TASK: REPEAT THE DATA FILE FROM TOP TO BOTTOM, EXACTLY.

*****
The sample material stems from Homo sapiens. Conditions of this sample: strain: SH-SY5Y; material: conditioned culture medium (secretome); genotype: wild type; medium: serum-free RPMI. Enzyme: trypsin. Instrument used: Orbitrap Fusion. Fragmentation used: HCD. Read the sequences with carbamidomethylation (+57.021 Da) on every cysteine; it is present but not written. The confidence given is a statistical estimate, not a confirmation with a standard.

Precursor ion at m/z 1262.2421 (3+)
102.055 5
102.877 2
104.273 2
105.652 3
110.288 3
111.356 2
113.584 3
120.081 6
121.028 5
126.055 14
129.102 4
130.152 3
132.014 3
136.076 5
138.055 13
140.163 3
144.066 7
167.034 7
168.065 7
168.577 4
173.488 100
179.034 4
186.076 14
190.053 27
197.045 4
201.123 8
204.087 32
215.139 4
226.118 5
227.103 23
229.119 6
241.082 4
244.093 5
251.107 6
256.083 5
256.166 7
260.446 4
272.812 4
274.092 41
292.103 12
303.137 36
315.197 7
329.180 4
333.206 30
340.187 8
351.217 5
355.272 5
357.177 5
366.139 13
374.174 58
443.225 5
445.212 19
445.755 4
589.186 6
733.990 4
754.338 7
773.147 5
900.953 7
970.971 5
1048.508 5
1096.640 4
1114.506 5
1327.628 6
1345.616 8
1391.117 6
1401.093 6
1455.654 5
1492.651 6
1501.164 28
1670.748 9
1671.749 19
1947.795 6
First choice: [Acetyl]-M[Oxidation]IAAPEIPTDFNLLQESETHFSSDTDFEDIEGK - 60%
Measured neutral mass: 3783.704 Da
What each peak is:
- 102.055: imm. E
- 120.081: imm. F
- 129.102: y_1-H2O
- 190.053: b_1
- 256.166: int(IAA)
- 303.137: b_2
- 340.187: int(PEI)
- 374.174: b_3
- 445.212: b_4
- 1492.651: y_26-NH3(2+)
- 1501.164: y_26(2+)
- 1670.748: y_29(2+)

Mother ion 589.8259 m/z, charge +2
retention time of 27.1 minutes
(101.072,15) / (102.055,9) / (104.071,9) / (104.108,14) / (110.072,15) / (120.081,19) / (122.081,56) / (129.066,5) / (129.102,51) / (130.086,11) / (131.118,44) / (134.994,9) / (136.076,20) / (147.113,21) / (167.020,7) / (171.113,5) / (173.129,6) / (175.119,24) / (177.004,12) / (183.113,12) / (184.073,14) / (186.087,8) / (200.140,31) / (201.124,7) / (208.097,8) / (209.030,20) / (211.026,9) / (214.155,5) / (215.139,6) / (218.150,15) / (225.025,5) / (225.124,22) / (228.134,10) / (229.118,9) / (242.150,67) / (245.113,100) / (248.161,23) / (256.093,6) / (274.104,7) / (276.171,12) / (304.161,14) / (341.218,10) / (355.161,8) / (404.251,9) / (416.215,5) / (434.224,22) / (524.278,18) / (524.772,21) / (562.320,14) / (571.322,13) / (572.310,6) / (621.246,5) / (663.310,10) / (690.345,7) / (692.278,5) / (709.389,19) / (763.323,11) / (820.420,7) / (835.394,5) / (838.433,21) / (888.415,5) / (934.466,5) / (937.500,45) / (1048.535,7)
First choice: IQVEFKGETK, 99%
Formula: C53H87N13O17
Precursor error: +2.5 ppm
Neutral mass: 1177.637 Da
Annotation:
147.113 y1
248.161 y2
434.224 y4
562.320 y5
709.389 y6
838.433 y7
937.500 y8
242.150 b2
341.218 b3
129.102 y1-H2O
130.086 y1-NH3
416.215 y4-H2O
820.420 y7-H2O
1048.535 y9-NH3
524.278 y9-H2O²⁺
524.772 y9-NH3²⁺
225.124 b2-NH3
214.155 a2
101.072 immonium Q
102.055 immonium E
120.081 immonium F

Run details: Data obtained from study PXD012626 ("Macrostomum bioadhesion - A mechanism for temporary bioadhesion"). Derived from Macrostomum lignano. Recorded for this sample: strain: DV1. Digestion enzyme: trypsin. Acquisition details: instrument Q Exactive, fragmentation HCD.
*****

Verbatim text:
The sample material stems from Homo sapiens. Conditions of this sample: strain: SH-SY5Y; material: conditioned culture medium (secretome); genotype: wild type; medium: serum-free RPMI. Enzyme: trypsin. Instrument used: Orbitrap Fusion. Fragmentation used: HCD. Read the sequences with carbamidomethylation (+57.021 Da) on every cysteine; it is present but not written. The confidence given is a statistical estimate, not a confirmation with a standard.

Precursor ion at m/z 1262.2421 (3+)
102.055 5
102.877 2
104.273 2
105.652 3
110.288 3
111.356 2
113.584 3
120.081 6
121.028 5
126.055 14
129.102 4
130.152 3
132.014 3
136.076 5
138.055 13
140.163 3
144.066 7
167.034 7
168.065 7
168.577 4
173.488 100
179.034 4
186.076 14
190.053 27
197.045 4
201.123 8
204.087 32
215.139 4
226.118 5
227.103 23
229.119 6
241.082 4
244.093 5
251.107 6
256.083 5
256.166 7
260.446 4
272.812 4
274.092 41
292.103 12
303.137 36
315.197 7
329.180 4
333.206 30
340.187 8
351.217 5
355.272 5
357.177 5
366.139 13
374.174 58
443.225 5
445.212 19
445.755 4
589.186 6
733.990 4
754.338 7
773.147 5
900.953 7
970.971 5
1048.508 5
1096.640 4
1114.506 5
1327.628 6
1345.616 8
1391.117 6
1401.093 6
1455.654 5
1492.651 6
1501.164 28
1670.748 9
1671.749 19
1947.795 6
First choice: [Acetyl]-M[Oxidation]IAAPEIPTDFNLLQESETHFSSDTDFEDIEGK - 60%
Measured neutral mass: 3783.704 Da
What each peak is:
- 102.055: imm. E
- 120.081: imm. F
- 129.102: y_1-H2O
- 190.053: b_1
- 256.166: int(IAA)
- 303.137: b_2
- 340.187: int(PEI)
- 374.174: b_3
- 445.212: b_4
- 1492.651: y_26-NH3(2+)
- 1501.164: y_26(2+)
- 1670.748: y_29(2+)

Mother ion 589.8259 m/z, charge +2
retention time of 27.1 minutes
(101.072,15) / (102.055,9) / (104.071,9) / (104.108,14) / (110.072,15) / (120.081,19) / (122.081,56) / (129.066,5) / (129.102,51) / (130.086,11) / (131.118,44) / (134.994,9) / (136.076,20) / (147.113,21) / (167.020,7) / (171.113,5) / (173.129,6) / (175.119,24) / (177.004,12) / (183.113,12) / (184.073,14) / (186.087,8) / (200.140,31) / (201.124,7) / (208.097,8) / (209.030,20) / (211.026,9) / (214.155,5) / (215.139,6) / (218.150,15) / (225.025,5) / (225.124,22) / (228.134,10) / (229.118,9) / (242.150,67) / (245.113,100) / (248.161,23) / (256.093,6) / (274.104,7) / (276.171,12) / (304.161,14) / (341.218,10) / (355.161,8) / (404.251,9) / (416.215,5) / (434.224,22) / (524.278,18) / (524.772,21) / (562.320,14) / (571.322,13) / (572.310,6) / (621.246,5) / (663.310,10) / (690.345,7) / (692.278,5) / (709.389,19) / (763.323,11) / (820.420,7) / (835.394,5) / (838.433,21) / (888.415,5) / (934.466,5) / (937.500,45) / (1048.535,7)
First choice: IQVEFKGETK, 99%
Formula: C53H87N13O17
Precursor error: +2.5 ppm
Neutral mass: 1177.637 Da
Annotation:
147.113 y1
248.161 y2
434.224 y4
562.320 y5
709.389 y6
838.433 y7
937.500 y8
242.150 b2
341.218 b3
129.102 y1-H2O
130.086 y1-NH3
416.215 y4-H2O
820.420 y7-H2O
1048.535 y9-NH3
524.278 y9-H2O²⁺
524.772 y9-NH3²⁺
225.124 b2-NH3
214.155 a2
101.072 immonium Q
102.055 immonium E
120.081 immonium F

Run details: Data obtained from study PXD012626 ("Macrostomum bioadhesion - A mechanism for temporary bioadhesion"). Derived from Macrostomum lignano. Recorded for this sample: strain: DV1. Digestion enzyme: trypsin. Acquisition details: instrument Q Exactive, fragmentation HCD.